August 18, 2008
1948 - 1979 Countdown:
#34. 1959 Fleer Ted WIlliams
Before Topps' institutionalized exaltation of players like Pete Rose, Hank Aaron, Nolan Ryan, and Mickey Mantle, and Upper Deck's lavishly illustrated Baseball Heroes, hero worship was one of the many options in composing a baseball card set. Witness Fro Joy's 1928 Babe Ruth, and Lou Gehrig's face and facsimile signature on every card in the 1934 Goudey set. But most of all, feast your eyes on the big wet sloppy kiss on the lips that is Fleer's 80-card set from 1959: Baseball's Greatest, Ted Williams.
Six cards of a guy I can live with (that's about the length of a standard subset). And even 250 cards with Gehrig's little smirking face in the corner isn't bad (Gehrig is just part of the design, not the subject of each card). But 80 cards of the same player? You'd think that would be overkill. Of course, you'd be right. It turns out that you can form a pretty good picture of who Ted Williams was as a ballplayer with just five or six cards, not 80. And you really only need one card to form a solid image of who Ted Williams was as a human being: card #54, "Dec. 1954, Fisherman Ted Hooks a Big One."
From the back:
"Ted is an avid and expert fisherman. He devotes more time to fishing than anything else, except baseball. His status in the fishing world is as renowned as his status in the baseball world. Williams is particularly interested in game fish, such as marlin, tarpon or sailfish. On December 10, 1954 at Cabo Blanco in Peru, Ted caught the 8th largest black marlin ever landed with rod and reel. It weighed 1,235 lbs. Ted calls this 'my greatest fishing thrill.'
(The Best of the Set is Ted Signs for 1959 (card #68). It's by far and away the most valuable card in the set, and the most important for set collectors.)
Fleer made a big splash by signing Williams away from Topps in 1959, and they planned on getting their money's worth out of the deal. The set from 1959 was just the start of Teddy's cardboard coronation as he approached retirement. 1960 saw the first of two Baseball Greats sets of retired players, which lauded Williams as the brightest star among stars.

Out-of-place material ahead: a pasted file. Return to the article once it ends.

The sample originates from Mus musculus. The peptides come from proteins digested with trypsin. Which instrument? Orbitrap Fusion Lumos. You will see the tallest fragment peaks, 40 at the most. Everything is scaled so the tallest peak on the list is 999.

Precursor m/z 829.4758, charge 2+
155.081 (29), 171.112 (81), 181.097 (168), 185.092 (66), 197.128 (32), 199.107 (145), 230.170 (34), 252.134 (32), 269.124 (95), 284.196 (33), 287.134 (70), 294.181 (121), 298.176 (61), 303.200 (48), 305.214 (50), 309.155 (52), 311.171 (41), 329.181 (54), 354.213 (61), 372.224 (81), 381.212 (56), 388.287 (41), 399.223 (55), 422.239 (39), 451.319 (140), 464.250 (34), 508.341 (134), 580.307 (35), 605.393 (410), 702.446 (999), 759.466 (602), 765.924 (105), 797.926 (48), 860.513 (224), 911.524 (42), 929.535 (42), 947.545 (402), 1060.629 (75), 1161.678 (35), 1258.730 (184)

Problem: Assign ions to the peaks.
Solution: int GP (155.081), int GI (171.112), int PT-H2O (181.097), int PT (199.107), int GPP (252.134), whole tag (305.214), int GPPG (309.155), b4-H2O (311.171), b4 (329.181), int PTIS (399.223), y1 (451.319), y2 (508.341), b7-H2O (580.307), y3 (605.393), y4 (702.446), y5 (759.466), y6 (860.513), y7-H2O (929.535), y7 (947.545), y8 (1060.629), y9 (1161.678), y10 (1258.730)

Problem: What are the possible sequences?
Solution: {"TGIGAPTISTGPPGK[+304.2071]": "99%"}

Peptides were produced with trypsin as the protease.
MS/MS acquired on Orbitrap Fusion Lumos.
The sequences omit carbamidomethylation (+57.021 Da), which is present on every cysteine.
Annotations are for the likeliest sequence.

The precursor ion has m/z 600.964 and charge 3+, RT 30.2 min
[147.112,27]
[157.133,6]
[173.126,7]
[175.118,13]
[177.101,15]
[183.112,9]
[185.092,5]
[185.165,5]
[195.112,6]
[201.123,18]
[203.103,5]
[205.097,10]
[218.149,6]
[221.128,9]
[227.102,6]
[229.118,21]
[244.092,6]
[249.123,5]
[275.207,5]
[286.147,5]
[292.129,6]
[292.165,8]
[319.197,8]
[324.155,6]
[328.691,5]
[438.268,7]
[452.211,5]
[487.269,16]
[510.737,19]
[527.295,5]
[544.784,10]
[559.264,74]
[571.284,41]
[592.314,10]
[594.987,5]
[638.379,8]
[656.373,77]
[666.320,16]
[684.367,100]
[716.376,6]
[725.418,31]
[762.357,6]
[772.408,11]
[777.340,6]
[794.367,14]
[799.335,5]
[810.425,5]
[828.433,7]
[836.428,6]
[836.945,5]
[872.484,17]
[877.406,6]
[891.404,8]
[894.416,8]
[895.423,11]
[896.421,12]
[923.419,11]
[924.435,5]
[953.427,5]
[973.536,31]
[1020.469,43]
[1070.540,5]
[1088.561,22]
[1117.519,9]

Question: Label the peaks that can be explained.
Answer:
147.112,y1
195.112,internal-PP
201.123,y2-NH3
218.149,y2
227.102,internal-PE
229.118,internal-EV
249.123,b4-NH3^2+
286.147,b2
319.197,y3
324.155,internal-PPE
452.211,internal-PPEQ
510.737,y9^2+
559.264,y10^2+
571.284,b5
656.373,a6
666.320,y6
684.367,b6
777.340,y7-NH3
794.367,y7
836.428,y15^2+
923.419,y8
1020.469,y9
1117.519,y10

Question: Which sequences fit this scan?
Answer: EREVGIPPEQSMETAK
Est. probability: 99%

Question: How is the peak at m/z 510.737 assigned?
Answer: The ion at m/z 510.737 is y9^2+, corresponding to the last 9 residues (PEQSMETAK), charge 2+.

So then why, if 80 cards is overkill, does this set pull rank on a number of full-bodied sets made up of a season's worth of players? For a number of reasons, not the least being that it was the first post-war set of unabashed hero worship.
Fleer wasn't the first rival of Topps to sign away one of its major stars, but it was the first to do it after Topps swallowed Bowman in 1955. Also, it wasn't just a small-time regional star Fleer built around. It was Ted Williams, The Greatest Hitter Who Ever Lived. I don't know if this is a fair assessment, but if Fleer doesn't land Williams in '59, does it release baseball cards in 1960, 1961, and the aborted series in 1963? I'm not sure those other sets happen without Williams on board. Heck, the whole reason the Baseball Greats sets exist at all was to include cards of Williams as part of his contract.
Also, if this set didn't exist, I'd argue that subsequent hero worship would've looked a lot different. Remember, Topps' Babe Ruth Story subset in the 1962 set came on the heels of Williams' defection to Fleer (and Maris' record-breaking 61 home runs in 1961). Before the BRS subset, Topps had limited experience in the way of hero worship: they gave Ted Williams card #1 three times (1954, 1957, 1958) and within the first five in 1955 and 1956. The only other instance I can think of is Roy Campanella's post-accident 'Symbol of Courage' card (#550) in the 1959 set.
Following the BRS, hero worship was part of the Topps repertoire, to be used in 1974 with Hank Aaron, 1985 and 1986 with Pete Rose, 1990 with Nolan Ryan, and in the recent abyss composed of every Mickey Mantle, Alex Rodriguez, Mark McGwire, Sammy Sosa, and Barry Bonds insert set the company has felt compelled to produce. All of these go back to the Babe Ruth Story subset in 1962 Topps, which in turns goes back to Fleer's 1959 set, Baseball's Greatest, Ted Williams.